Applying to Medicine in the UK

Edinburgh Medical School receives 10 applications for every place available
Edinburgh receives 10 applications for every place available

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Hello! I’m Jane Fang, a National Scholar who did my A-levels in KYUEM. I applied to University of Edinburgh, King’s College London, University of Cardiff and University of Cambridge for Medicine, and to University College London for Biological Sciences. I am very grateful to say that I got offers from all of the universities except Cambridge.

I am going to share a bit of my experience and advice about UCAS medical application. However, do keep in mind that my advice is more towards NON-Oxbridge universities application.

My dream university and first choice has always been the University of Edinburgh. Even my personal statement is specially tailored to suit Edinburgh’s selection criteria. (This is not advisable though)

There are a few ‘checkpoints’ in the medicine application process. Here they are.

  1. Be 100% sure that you want to study medicine. Don’t be influenced by others. Once you have made up your mind, brace yourself for the future challenges!
  2. Medical attachments
  3. Personal Statement
  4. UKCAT
  5. Choosing your universities. You have very important decisions to make.
  6. UCAS Application
  7. BMAT (only applies to Oxbridge, UCL or Imperial applicants)
  8. Interviews
  9. The most torturing part – waiting for application results. You get heart palpitations every time your email notification rings. (I set my alarm at 1am every night for almost 2 weeks just to refresh the university application portal.)

I will elaborate on these points below. This is my first time writing an article. I’m not very good at writing, so I’m just gonna keep it simple and straight to the point!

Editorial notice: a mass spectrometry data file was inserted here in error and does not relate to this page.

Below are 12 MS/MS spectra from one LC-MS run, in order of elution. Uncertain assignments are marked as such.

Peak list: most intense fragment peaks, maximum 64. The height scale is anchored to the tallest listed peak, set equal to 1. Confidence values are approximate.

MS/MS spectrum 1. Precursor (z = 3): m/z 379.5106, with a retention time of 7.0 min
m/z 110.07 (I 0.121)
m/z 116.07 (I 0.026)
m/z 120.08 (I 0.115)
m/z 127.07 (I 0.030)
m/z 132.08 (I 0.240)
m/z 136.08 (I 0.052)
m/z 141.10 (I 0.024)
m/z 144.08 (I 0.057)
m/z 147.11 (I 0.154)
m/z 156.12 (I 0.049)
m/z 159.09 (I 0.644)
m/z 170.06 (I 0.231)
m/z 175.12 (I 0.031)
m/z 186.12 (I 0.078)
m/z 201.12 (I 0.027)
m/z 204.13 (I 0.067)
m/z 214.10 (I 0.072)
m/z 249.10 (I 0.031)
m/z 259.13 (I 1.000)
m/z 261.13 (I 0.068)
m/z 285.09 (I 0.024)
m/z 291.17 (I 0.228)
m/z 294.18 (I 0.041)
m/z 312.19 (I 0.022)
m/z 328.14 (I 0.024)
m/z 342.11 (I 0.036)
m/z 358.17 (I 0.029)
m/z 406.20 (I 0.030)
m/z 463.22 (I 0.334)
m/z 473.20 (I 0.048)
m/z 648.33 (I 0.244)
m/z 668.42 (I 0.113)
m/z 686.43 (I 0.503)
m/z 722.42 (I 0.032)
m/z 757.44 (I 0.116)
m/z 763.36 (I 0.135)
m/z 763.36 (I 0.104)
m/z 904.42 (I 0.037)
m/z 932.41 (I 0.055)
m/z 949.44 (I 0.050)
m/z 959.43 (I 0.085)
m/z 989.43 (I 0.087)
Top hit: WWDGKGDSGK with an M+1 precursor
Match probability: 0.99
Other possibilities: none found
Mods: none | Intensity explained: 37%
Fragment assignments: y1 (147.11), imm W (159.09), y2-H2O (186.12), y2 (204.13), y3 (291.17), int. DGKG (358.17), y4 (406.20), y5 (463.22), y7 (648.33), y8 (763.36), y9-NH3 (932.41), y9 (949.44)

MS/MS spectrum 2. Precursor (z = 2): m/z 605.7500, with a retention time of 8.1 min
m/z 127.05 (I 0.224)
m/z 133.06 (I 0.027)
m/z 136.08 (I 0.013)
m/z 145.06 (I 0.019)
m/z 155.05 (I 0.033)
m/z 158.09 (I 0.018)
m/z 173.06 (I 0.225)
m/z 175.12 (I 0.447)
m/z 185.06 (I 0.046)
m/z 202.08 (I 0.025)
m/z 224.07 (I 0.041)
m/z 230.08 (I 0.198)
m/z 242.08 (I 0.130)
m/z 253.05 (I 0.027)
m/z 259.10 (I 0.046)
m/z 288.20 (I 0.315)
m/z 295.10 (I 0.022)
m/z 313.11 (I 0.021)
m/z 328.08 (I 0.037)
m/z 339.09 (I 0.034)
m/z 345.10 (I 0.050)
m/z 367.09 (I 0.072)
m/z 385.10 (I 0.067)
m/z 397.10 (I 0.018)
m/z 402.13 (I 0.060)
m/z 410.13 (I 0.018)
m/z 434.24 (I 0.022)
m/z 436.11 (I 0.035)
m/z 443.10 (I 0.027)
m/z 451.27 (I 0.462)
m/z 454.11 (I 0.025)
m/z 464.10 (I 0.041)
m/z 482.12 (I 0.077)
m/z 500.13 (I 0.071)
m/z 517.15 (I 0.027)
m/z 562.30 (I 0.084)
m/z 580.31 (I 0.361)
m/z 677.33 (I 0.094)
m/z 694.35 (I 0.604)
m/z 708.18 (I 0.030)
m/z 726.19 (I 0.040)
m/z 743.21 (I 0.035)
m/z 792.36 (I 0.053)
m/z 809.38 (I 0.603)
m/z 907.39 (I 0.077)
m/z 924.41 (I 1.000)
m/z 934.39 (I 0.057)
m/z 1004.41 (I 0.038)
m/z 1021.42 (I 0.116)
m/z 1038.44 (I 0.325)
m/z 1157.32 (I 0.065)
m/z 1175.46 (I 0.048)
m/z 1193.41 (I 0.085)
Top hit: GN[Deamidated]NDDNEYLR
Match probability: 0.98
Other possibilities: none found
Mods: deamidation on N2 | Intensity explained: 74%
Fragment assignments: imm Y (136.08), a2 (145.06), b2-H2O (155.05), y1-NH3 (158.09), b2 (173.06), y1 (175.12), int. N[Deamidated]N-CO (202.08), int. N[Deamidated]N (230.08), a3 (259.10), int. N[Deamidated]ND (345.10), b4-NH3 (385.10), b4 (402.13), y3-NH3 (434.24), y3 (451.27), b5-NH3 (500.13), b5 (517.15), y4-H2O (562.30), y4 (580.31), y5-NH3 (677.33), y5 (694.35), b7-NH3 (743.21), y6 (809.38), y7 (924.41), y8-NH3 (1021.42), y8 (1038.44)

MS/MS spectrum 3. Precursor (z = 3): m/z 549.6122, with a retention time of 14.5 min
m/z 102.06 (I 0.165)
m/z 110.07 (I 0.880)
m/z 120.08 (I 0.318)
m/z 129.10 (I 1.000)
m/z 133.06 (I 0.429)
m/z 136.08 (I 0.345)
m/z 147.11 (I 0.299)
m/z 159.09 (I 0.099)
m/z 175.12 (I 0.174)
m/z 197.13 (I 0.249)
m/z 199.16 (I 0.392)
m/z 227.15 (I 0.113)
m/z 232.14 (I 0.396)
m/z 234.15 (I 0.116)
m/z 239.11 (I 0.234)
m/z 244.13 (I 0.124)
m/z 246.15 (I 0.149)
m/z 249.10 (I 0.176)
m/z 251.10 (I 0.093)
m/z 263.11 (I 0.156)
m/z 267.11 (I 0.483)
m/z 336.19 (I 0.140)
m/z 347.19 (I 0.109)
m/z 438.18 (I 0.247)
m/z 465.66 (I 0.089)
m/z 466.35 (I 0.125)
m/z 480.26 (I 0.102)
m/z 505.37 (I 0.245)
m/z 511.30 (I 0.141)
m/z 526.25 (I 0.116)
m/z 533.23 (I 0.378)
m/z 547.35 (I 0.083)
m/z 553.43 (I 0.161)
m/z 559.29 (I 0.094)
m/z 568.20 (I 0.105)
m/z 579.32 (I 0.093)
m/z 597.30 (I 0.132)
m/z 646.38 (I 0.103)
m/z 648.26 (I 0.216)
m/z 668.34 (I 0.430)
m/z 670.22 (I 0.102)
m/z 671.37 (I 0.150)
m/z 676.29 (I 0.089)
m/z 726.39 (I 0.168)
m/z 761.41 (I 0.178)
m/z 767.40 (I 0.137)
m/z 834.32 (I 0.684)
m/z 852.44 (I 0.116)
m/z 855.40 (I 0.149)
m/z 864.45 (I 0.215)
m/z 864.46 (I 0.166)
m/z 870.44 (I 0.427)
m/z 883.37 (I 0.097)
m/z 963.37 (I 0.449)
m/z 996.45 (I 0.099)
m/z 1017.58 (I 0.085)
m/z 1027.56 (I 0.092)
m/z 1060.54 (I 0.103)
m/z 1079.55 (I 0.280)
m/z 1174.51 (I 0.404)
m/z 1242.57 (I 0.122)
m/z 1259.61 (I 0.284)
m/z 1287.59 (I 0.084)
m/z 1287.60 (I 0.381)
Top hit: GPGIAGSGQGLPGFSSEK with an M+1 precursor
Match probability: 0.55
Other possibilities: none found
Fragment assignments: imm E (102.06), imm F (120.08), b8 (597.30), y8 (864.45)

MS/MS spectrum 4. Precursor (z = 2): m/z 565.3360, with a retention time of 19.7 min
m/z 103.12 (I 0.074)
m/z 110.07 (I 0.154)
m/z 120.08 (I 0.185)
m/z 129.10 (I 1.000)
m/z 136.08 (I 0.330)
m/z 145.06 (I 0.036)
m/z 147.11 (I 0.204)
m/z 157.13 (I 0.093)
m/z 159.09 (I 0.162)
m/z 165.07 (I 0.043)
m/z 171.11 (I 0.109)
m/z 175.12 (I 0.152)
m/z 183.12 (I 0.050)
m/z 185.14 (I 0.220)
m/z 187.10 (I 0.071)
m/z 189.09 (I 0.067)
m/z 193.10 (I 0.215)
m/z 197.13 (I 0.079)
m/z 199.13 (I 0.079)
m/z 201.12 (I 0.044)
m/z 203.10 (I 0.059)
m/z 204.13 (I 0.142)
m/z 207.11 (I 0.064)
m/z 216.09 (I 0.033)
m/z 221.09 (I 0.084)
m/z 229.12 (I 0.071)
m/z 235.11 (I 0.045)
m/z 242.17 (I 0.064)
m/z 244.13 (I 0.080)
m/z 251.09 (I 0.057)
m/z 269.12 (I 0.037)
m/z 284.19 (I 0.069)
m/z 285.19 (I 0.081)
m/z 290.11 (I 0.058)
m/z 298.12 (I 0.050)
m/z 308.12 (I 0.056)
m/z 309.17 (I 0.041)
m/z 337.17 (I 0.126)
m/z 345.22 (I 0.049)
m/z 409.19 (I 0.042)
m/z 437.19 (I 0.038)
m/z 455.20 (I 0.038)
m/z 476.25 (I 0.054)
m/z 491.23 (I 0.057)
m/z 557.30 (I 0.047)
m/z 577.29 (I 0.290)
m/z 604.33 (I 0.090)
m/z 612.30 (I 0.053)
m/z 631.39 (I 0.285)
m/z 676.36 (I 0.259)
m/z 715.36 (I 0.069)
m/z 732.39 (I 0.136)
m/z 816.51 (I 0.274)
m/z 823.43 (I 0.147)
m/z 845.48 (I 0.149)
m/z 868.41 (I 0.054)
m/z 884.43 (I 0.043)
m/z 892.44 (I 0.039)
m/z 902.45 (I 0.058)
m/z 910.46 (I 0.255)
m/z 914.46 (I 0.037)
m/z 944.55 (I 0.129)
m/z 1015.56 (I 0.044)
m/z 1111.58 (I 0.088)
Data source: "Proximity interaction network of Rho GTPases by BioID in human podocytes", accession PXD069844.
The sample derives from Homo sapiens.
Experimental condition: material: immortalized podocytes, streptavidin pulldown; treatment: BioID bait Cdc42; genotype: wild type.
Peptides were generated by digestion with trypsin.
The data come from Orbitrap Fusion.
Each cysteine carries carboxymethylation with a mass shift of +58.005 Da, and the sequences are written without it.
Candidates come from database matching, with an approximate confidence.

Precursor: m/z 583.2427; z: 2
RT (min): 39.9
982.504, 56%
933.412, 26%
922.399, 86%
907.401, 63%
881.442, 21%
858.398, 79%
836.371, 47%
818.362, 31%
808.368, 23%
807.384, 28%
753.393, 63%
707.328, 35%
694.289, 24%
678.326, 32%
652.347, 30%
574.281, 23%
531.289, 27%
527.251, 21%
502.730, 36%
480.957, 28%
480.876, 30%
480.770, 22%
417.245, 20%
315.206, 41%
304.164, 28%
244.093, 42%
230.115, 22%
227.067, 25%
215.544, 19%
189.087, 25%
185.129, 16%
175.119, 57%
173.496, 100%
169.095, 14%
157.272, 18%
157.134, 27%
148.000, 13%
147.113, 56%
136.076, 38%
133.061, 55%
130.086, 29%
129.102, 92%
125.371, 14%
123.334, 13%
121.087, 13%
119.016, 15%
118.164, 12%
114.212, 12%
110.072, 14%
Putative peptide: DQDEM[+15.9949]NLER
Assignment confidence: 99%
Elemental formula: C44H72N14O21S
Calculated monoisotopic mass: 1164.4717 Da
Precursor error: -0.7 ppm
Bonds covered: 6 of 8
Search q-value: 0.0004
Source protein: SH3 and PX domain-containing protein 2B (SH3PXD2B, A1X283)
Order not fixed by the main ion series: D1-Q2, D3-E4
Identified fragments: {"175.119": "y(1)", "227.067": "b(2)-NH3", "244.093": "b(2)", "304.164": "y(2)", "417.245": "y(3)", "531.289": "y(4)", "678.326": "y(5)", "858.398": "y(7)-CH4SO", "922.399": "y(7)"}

Medical attachment

I managed to secure a one-week placement at Pantai Hospital Melaka (private) and another week at the Melaka General Hospital (government).

I’ve heard stories where students can’t get attachment opportunities in big hospitals and ended up in small GP clinics. Don’t worry about this. It is perfectly fine and acceptable. What is more important is the experience you gain from these visits and remember to express them in the right context in your personal statement.


It is very true that you need to have an impressive list of ECA if you hope to be admitted into super competitive medical universities like Manchester, Edinburgh, King’s, Imperial and others. Less competitive medical schools look at ECA too. I am very active in music activities and a bit of sports. Some juniors have expressed their worries to me before about not having music as their ECA. Music is just an example of good ECA. You can always be actively involved in other activities like sports, debate, public speaking, Duke of Edinburgh Awards, dance, art, etc. As I have mentioned above, what is more important is the skills that you gain from them and how you express them in your personal statement.

Voluntary work

It is better to have a regular commitment. During interviews, you might be asked about your visits and experiences. Doing just one project like a pathetic visit to the Soup Kitchen is insufficient. You can always start now, it’s not too late. For example, you can do weekly visits to old folks home for a duration of three months or join a charity club.